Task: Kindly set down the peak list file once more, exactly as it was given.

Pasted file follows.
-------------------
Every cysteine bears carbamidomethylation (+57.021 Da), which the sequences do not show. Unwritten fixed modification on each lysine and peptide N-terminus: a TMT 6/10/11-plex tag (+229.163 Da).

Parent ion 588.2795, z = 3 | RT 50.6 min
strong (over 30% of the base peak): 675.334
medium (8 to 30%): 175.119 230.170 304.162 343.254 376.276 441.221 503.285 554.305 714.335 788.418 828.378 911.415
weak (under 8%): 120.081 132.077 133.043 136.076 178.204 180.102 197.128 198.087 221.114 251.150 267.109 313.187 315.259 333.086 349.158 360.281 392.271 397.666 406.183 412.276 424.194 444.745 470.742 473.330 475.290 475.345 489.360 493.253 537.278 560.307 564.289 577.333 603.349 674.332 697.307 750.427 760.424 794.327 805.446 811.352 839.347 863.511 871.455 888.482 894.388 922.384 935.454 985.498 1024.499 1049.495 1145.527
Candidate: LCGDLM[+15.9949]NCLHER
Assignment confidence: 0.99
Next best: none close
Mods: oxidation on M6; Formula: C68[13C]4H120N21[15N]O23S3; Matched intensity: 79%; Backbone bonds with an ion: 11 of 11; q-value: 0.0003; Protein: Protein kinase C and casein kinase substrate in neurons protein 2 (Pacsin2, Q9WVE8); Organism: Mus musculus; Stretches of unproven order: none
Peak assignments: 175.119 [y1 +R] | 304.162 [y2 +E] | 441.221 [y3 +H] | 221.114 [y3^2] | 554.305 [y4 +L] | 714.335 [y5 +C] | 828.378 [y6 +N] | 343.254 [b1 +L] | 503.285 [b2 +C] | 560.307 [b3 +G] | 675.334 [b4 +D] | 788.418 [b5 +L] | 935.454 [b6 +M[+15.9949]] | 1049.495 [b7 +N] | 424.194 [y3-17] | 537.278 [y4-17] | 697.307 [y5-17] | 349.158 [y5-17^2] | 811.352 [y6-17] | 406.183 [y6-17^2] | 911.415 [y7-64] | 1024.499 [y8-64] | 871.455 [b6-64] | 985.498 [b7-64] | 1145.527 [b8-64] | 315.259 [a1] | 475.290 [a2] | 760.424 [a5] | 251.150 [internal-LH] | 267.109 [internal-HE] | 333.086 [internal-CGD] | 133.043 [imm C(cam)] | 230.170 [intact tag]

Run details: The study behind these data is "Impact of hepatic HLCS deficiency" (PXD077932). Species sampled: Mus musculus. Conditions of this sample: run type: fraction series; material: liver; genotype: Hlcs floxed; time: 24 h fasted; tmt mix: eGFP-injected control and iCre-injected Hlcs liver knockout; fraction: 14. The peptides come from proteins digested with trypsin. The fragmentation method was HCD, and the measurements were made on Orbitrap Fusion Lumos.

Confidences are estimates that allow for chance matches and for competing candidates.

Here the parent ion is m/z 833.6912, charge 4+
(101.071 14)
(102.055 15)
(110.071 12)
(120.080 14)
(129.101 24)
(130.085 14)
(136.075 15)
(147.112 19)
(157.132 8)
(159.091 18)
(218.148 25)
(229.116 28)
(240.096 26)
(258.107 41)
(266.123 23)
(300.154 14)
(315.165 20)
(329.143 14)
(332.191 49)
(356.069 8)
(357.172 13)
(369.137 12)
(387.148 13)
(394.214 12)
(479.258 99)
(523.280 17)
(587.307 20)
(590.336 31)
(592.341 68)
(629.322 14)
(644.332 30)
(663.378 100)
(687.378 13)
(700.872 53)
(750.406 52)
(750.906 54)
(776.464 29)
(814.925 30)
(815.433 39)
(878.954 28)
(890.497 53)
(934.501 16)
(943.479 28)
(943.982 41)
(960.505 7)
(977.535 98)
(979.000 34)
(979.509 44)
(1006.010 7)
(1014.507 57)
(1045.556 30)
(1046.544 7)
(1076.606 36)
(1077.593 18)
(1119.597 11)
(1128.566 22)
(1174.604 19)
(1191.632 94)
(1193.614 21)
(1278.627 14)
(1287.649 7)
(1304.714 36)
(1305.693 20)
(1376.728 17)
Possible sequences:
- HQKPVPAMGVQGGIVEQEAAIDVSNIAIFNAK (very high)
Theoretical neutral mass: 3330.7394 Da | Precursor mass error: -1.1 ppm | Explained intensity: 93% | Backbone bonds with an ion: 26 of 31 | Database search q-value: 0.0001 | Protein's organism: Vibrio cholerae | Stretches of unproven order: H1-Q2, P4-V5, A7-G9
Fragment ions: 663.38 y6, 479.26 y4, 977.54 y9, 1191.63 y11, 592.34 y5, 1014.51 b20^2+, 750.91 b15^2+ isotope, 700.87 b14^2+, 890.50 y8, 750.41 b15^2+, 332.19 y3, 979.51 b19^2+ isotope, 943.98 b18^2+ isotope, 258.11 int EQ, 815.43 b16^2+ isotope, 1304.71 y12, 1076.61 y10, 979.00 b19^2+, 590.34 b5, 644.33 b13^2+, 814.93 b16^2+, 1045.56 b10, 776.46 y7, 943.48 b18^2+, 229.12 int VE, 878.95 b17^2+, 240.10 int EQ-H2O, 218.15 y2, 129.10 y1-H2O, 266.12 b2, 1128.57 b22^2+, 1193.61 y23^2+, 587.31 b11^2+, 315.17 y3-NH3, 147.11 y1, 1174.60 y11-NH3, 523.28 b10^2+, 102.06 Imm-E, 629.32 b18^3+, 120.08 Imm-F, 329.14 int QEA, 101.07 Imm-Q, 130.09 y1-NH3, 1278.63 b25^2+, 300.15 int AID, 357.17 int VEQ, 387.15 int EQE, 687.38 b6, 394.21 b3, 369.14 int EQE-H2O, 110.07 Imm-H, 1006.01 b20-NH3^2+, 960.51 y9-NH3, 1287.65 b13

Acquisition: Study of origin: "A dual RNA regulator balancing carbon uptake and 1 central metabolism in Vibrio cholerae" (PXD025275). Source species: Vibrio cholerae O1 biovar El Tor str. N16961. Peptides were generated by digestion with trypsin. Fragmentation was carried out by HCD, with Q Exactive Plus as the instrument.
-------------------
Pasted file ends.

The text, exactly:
Every cysteine bears carbamidomethylation (+57.021 Da), which the sequences do not show. Unwritten fixed modification on each lysine and peptide N-terminus: a TMT 6/10/11-plex tag (+229.163 Da).

Parent ion 588.2795, z = 3 | RT 50.6 min
strong (over 30% of the base peak): 675.334
medium (8 to 30%): 175.119 230.170 304.162 343.254 376.276 441.221 503.285 554.305 714.335 788.418 828.378 911.415
weak (under 8%): 120.081 132.077 133.043 136.076 178.204 180.102 197.128 198.087 221.114 251.150 267.109 313.187 315.259 333.086 349.158 360.281 392.271 397.666 406.183 412.276 424.194 444.745 470.742 473.330 475.290 475.345 489.360 493.253 537.278 560.307 564.289 577.333 603.349 674.332 697.307 750.427 760.424 794.327 805.446 811.352 839.347 863.511 871.455 888.482 894.388 922.384 935.454 985.498 1024.499 1049.495 1145.527
Candidate: LCGDLM[+15.9949]NCLHER
Assignment confidence: 0.99
Next best: none close
Mods: oxidation on M6; Formula: C68[13C]4H120N21[15N]O23S3; Matched intensity: 79%; Backbone bonds with an ion: 11 of 11; q-value: 0.0003; Protein: Protein kinase C and casein kinase substrate in neurons protein 2 (Pacsin2, Q9WVE8); Organism: Mus musculus; Stretches of unproven order: none
Peak assignments: 175.119 [y1 +R] | 304.162 [y2 +E] | 441.221 [y3 +H] | 221.114 [y3^2] | 554.305 [y4 +L] | 714.335 [y5 +C] | 828.378 [y6 +N] | 343.254 [b1 +L] | 503.285 [b2 +C] | 560.307 [b3 +G] | 675.334 [b4 +D] | 788.418 [b5 +L] | 935.454 [b6 +M[+15.9949]] | 1049.495 [b7 +N] | 424.194 [y3-17] | 537.278 [y4-17] | 697.307 [y5-17] | 349.158 [y5-17^2] | 811.352 [y6-17] | 406.183 [y6-17^2] | 911.415 [y7-64] | 1024.499 [y8-64] | 871.455 [b6-64] | 985.498 [b7-64] | 1145.527 [b8-64] | 315.259 [a1] | 475.290 [a2] | 760.424 [a5] | 251.150 [internal-LH] | 267.109 [internal-HE] | 333.086 [internal-CGD] | 133.043 [imm C(cam)] | 230.170 [intact tag]

Run details: The study behind these data is "Impact of hepatic HLCS deficiency" (PXD077932). Species sampled: Mus musculus. Conditions of this sample: run type: fraction series; material: liver; genotype: Hlcs floxed; time: 24 h fasted; tmt mix: eGFP-injected control and iCre-injected Hlcs liver knockout; fraction: 14. The peptides come from proteins digested with trypsin. The fragmentation method was HCD, and the measurements were made on Orbitrap Fusion Lumos.

Confidences are estimates that allow for chance matches and for competing candidates.

Here the parent ion is m/z 833.6912, charge 4+
(101.071 14)
(102.055 15)
(110.071 12)
(120.080 14)
(129.101 24)
(130.085 14)
(136.075 15)
(147.112 19)
(157.132 8)
(159.091 18)
(218.148 25)
(229.116 28)
(240.096 26)
(258.107 41)
(266.123 23)
(300.154 14)
(315.165 20)
(329.143 14)
(332.191 49)
(356.069 8)
(357.172 13)
(369.137 12)
(387.148 13)
(394.214 12)
(479.258 99)
(523.280 17)
(587.307 20)
(590.336 31)
(592.341 68)
(629.322 14)
(644.332 30)
(663.378 100)
(687.378 13)
(700.872 53)
(750.406 52)
(750.906 54)
(776.464 29)
(814.925 30)
(815.433 39)
(878.954 28)
(890.497 53)
(934.501 16)
(943.479 28)
(943.982 41)
(960.505 7)
(977.535 98)
(979.000 34)
(979.509 44)
(1006.010 7)
(1014.507 57)
(1045.556 30)
(1046.544 7)
(1076.606 36)
(1077.593 18)
(1119.597 11)
(1128.566 22)
(1174.604 19)
(1191.632 94)
(1193.614 21)
(1278.627 14)
(1287.649 7)
(1304.714 36)
(1305.693 20)
(1376.728 17)
Possible sequences:
- HQKPVPAMGVQGGIVEQEAAIDVSNIAIFNAK (very high)
Theoretical neutral mass: 3330.7394 Da | Precursor mass error: -1.1 ppm | Explained intensity: 93% | Backbone bonds with an ion: 26 of 31 | Database search q-value: 0.0001 | Protein's organism: Vibrio cholerae | Stretches of unproven order: H1-Q2, P4-V5, A7-G9
Fragment ions: 663.38 y6, 479.26 y4, 977.54 y9, 1191.63 y11, 592.34 y5, 1014.51 b20^2+, 750.91 b15^2+ isotope, 700.87 b14^2+, 890.50 y8, 750.41 b15^2+, 332.19 y3, 979.51 b19^2+ isotope, 943.98 b18^2+ isotope, 258.11 int EQ, 815.43 b16^2+ isotope, 1304.71 y12, 1076.61 y10, 979.00 b19^2+, 590.34 b5, 644.33 b13^2+, 814.93 b16^2+, 1045.56 b10, 776.46 y7, 943.48 b18^2+, 229.12 int VE, 878.95 b17^2+, 240.10 int EQ-H2O, 218.15 y2, 129.10 y1-H2O, 266.12 b2, 1128.57 b22^2+, 1193.61 y23^2+, 587.31 b11^2+, 315.17 y3-NH3, 147.11 y1, 1174.60 y11-NH3, 523.28 b10^2+, 102.06 Imm-E, 629.32 b18^3+, 120.08 Imm-F, 329.14 int QEA, 101.07 Imm-Q, 130.09 y1-NH3, 1278.63 b25^2+, 300.15 int AID, 357.17 int VEQ, 387.15 int EQE, 687.38 b6, 394.21 b3, 369.14 int EQE-H2O, 110.07 Imm-H, 1006.01 b20-NH3^2+, 960.51 y9-NH3, 1287.65 b13

Acquisition: Study of origin: "A dual RNA regulator balancing carbon uptake and 1 central metabolism in Vibrio cholerae" (PXD025275). Source species: Vibrio cholerae O1 biovar El Tor str. N16961. Peptides were generated by digestion with trypsin. Fragmentation was carried out by HCD, with Q Exactive Plus as the instrument.